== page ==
It is no joke anymore that Kim Jong Un and the North Korean regime have the ability to initiate a third World War.
On Tuesday, Nov. 28, the Democratic People's Republic of Korea test-launched an Intercontinental Ballistic Missile (ICBM). According to Alex Ward, a reporter for Vox News, the missile flew ten times higher than the International Space Station and remained in the air for approximately 54 minutes before landing in the Sea of Japan.
Hawaii has begun to test it's nuclear warning sirens for the first time since the Cold War. The state is also adding 17 new sirens to the Big Island emergency system according to news network, West Hawaii Today.
State Emergency Management spokesman, Richard Rapoza, said the “very, very, very unlikely scenario” of a nuclear attack has to be prepared for, along with the “100 percent chance” the state will see another tsunami or hurricane. “We have to prepare for it because it exists,” Rapoza said. “But it doesn’t drive our plan.”
United States senator, Lindsey Graham, called for a removal of American militants and their families from American ally, South Korea. “I want them to stop sending dependents," Graham said in an interview on CBS's Face the Nation. “South Korea should be an unaccompanied tour. It’s crazy to send spouses and children to South Korea, given the provocation of North Korea."
Joint American and South Korean forces have been having frequent air exercises since the latest ICBM test. North Korean representatives and Pyongyang news outlets have warned the US of the danger that the regime can inflict if provoked any further.
North Korea's Foreign Ministry stated last Saturday that US President Donald Trump is "begging for a nuclear war" through what it called an "extremely dangerous nuclear gamble on the Korean Peninsula." Pyongyang's Rodong Sinmun newspaper published a commentary stating that the air drills and exercises are a "dangerous provocation [that is] pushing the region to the brink of nuclear war."
North Korea has yet to show the ability to reliably hit the east coast of the United States, but why wait for them to figure it out? "What more evidence do we want: 200 kilotons going off in Palm Beach?" said Jeffery Lewis, an expert on North Korea's missile program at the Middlebury Institute of International Studies as reported by the Hill.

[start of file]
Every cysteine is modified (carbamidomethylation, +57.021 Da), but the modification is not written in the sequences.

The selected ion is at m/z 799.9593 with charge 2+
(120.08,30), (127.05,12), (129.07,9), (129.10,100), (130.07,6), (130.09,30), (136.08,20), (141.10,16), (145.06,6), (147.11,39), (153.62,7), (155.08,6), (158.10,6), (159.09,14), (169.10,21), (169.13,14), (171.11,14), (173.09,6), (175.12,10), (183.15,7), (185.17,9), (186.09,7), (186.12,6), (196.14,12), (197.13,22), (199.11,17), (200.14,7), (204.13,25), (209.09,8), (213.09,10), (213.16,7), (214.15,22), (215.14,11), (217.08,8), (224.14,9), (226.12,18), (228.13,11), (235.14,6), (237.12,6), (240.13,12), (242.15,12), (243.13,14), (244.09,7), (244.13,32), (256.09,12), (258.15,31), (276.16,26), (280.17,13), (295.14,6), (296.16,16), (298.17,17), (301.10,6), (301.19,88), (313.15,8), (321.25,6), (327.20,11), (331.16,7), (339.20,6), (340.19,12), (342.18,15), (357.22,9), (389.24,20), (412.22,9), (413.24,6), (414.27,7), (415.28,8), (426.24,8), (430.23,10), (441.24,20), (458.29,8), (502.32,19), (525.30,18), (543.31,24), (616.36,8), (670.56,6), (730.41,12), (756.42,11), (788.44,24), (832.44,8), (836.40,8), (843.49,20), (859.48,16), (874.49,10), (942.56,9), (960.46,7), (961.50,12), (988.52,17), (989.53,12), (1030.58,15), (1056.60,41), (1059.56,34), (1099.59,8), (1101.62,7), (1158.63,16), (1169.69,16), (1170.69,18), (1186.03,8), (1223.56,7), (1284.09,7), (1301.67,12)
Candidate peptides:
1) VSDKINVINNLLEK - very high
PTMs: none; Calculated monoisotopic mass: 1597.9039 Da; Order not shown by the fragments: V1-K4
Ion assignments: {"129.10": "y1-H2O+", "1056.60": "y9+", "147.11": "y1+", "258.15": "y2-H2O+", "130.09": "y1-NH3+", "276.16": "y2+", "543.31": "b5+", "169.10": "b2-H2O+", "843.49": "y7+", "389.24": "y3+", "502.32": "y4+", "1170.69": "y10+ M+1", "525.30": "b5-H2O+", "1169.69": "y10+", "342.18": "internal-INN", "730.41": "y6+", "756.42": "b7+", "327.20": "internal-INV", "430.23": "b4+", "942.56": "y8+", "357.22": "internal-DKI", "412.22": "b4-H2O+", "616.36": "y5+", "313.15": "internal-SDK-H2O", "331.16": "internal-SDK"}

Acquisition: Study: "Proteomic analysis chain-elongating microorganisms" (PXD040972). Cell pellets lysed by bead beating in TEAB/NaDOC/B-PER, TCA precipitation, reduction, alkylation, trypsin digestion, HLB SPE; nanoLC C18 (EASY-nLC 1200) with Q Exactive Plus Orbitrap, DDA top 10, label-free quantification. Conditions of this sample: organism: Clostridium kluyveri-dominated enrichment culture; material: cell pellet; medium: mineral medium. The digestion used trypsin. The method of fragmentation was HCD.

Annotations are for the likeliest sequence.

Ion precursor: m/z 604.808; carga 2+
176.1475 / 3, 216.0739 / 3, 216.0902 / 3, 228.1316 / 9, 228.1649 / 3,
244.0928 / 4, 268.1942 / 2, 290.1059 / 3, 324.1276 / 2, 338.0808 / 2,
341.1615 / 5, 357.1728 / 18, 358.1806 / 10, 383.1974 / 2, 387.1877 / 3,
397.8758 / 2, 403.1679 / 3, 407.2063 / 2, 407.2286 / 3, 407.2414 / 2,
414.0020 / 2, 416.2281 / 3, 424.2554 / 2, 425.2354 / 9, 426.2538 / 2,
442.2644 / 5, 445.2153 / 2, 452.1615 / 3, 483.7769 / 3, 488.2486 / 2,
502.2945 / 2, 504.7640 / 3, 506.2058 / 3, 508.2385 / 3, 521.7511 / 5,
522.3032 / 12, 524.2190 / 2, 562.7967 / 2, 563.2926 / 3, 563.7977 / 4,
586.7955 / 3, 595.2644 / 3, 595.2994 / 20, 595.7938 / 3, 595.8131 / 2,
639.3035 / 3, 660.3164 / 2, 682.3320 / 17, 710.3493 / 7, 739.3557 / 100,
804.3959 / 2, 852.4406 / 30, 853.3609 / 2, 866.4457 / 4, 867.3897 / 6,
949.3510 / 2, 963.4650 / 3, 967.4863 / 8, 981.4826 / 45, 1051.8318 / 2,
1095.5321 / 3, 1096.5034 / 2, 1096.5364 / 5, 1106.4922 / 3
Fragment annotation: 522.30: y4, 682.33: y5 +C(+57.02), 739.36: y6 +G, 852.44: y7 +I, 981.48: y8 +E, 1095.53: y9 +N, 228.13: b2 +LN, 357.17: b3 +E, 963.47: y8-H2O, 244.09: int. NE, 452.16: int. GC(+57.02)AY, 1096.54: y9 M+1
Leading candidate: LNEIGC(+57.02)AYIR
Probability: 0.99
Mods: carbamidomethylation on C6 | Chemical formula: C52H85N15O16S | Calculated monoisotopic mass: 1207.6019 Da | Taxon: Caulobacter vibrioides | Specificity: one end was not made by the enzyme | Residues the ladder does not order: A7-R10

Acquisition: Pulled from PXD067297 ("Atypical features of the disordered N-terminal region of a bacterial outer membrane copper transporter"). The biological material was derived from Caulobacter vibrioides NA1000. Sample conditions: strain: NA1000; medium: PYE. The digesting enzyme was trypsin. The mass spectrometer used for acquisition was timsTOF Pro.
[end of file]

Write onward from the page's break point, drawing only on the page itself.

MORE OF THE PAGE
American national security adviser, HR McMaster stated at the Reagan National Defense Forum, the threat of nuclear war "increasing every day, which means that we are in a race to be able to solve this problem" before the regime does.
Aside from the possibility of nuclear war, North Korean missile and nuclear weaponry tests have caused a new problem for the people of North Korea. Nuclear waste has begun to cause a ghost disease.
NBC news talked to multiple North Korean defectors about the regime's nuclear program and how it's been affecting it's citizens. “So many people died [that] we began calling it 'ghost disease,’” says Lee Jeong Hwa, a defector who used to live by a nuclear testing site. "We thought we were dying because we were poor and we ate badly. Now we know it was the radiation."
Chinese Foreign Minister, Wang Yi, said this past Monday that "after two months of relative calm on the Korean peninsula, the resurfacing of tensions was regrettable." Wang also said that China has an open attitude on solutions to the North Korean nuclear issue, but that parties should be consultative.
Russia has seemed to take a more neutral approach to the North Korean nuclear issue, claiming that the nuclear tension should not affect citizens of the rogue nation.
Recently, Russia exported massive amounts of oil to Pyongyang, despite UN sanction aimed to cut the North's oil imports. Following the regime's sixth nuclear test in September, the United States called for a ban on all oil flowing into North Korea. However, the UN Security Council resorted to capping the regime's fuel imports by 30 percent, to secure support from Moscow and Beijing, which hold political and economic ties with the North.
The North Korean regime has become a serious threat to the safety of the world. Without reassured support from Beijing or the Kremlin, America cannot do much to prevent the actions of the North.
If Kim initiates a war, it is certain that the "mutually assured destruction" that kept the Soviets and Americans out of nuclear war decades ago, will not be enough to stop modern totalitarianism in the Democratic People's Republic of Korea.